How to Prevent Bundt Cake from Sticking
This is such a common problem but luckily there are a few tricks that will make sticky ugly bundt cakes a thing of the past.
Below I list my top tips on how to prevent bundt cake from sticking, but here’s a little disclaimer before you dive in.
You have to find what works for YOU. I talk about this all of the time in my online baking class The Magic of Baking. Everyone’s kitchen environment, ingredients, equipment, etc. are different. What works well in someone’s kitchen might not work as well in yours. So take what works for you and toss the rest.
1. Use a simple quality nonstick bundt pan and take proper care of it.
How do you know if it’s quality? Well, online reviews are the quickest and easiest way to tell. Also, keep to pans with simple designs. The more intricate, the more likely sticking will occur. This Cuisinart pan* is my current favorite bundt pan!
But more what’s just as important is how well you take care of your pan. For example, I had a bundt pan that never got sticky. Until recently. I realized it had been thrown in the dishwasher a few times and someone had used an abrasive sponge to clean it.
Dishwashers, abrasive sponges and detergents, and any metal utensils will all damage the nonstick coating of your bundt pan. Over time this can degrade the integrity of this coating leading to sticky messes. The best way to care for your pan is to gently hand wash it, dry it completely, and avoid any metal utensils.
2. Use the right type of grease.
I generally prefer to avoid using nonstick cooking sprays with crazy chemicals on nonstick bakeware. Over time, this can also degrade the nonstick coating. I also avoid using butter to grease bundt pans, because the milk solids can bind the cake to the pan. If you’ve used butter and it’s not caused any problems for you, then keep using it.
What I find works really well is melted shortening. This is basically the only time I use shortening, funny enough.
3. Grease every nook and cranny, just before baking.
The type of grease you use is important, but it can be useless if you don’t get it into every nook and cranny. Use a silicone pastry brush* to generously apply the grease, being careful to get every square centimeter, including that middle column. Do this just before you pour the batter into the pan. If you do this too soon, the grease will slide down the pan and accumulate at the bottom.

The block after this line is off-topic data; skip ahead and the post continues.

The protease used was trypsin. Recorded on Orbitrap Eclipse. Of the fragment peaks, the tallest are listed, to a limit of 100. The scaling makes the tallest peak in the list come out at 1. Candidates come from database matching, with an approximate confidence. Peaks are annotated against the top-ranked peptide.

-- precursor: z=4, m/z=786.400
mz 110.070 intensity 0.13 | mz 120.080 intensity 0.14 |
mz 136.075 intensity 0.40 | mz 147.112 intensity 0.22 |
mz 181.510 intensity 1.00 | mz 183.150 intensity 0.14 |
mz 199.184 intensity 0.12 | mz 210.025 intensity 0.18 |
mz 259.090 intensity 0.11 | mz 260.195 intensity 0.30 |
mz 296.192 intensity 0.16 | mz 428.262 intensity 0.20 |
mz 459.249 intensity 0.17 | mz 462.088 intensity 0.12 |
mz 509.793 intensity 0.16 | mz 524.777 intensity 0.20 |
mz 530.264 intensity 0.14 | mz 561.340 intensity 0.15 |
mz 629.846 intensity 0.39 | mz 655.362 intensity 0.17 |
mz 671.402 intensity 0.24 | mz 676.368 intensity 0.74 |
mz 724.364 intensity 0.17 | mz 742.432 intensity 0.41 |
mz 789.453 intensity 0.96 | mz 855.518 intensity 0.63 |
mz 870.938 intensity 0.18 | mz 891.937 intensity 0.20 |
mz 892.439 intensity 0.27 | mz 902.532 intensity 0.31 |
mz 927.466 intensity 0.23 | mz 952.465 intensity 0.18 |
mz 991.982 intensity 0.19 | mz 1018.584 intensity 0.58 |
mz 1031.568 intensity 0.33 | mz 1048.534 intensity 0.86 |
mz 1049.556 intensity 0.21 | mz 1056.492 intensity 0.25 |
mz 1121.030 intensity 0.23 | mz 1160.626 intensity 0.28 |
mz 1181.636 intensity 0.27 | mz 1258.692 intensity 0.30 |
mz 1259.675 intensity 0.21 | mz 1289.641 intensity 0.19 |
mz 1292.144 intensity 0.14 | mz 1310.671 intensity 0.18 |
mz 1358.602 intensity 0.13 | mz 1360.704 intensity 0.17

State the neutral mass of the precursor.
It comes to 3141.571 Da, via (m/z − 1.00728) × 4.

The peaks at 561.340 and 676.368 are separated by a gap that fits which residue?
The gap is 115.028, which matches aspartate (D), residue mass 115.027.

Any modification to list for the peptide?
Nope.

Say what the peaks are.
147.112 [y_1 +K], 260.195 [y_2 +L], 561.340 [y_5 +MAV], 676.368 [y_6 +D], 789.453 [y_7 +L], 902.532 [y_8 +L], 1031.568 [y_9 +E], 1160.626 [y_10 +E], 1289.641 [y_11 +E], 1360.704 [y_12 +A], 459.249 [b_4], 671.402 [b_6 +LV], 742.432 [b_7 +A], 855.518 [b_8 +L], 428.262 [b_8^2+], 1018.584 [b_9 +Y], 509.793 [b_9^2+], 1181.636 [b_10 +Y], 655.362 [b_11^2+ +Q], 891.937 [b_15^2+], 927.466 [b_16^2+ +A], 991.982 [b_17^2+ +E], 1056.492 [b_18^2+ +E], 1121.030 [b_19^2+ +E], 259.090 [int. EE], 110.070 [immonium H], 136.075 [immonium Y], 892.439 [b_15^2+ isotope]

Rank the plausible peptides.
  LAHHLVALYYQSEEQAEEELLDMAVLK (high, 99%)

4. What about flour?
If you’ve greased and floured your bundt pans with success, keep doing it. I find this can either create more sticking, or ruin the look of the bundt pan. If you want an extra barrier to prevent sticking, nut flour (like almond flour) can actually work really well! If you’re baking a chocolate cake, try lining with cocoa powder.
5. Loosen the edges after baking.
Use a flexible plastic offset spatula if possible to loosen the edges of the cake before attempting to remove it from the pan. Plastic helps prevent scratching the nonstick surface or cutting the cake.
6. Get upside-down.
No, not the scary alternate reality from Stranger Things. Let the cake rest for 5 minutes once you remove it from the oven. Then flip the cake onto a cooling rack upside down and let it rest for about 5 minutes before you remove the pan. A little trick here is to use a grid cooling rack, not one that has big gaps. That can cause the cake to settle into the gaps and makes it harder to remove to a platter.
Saving a Sticky Cake
If your cake doesn’t look like it’ll release, here’s a trick.
If you have a steamer, apply steam to the exterior of the pan to help loosen the cake. If you don’t, place a kitchen towel in your sink and pour boiling water over it until it’s soaked and steaming. Remove your cake from the oven and place on top of the towel and let it sit and steam for about 10 minutes.
If your cake really doesn’t look like it’ll release, try freezing it until hard then invert it.
I hope you found these tips helpful. If you have a tip to add, please leave a comment below!
I share trusted baking recipes your friends will LOVE alongside insights into the science of sweets. I'm a professionally trained chef, cookbook author, and cookie queen. I love to write about all things sweet, carb-y, and homemade. I live in Phoenix, Arizona (hence the blog name!)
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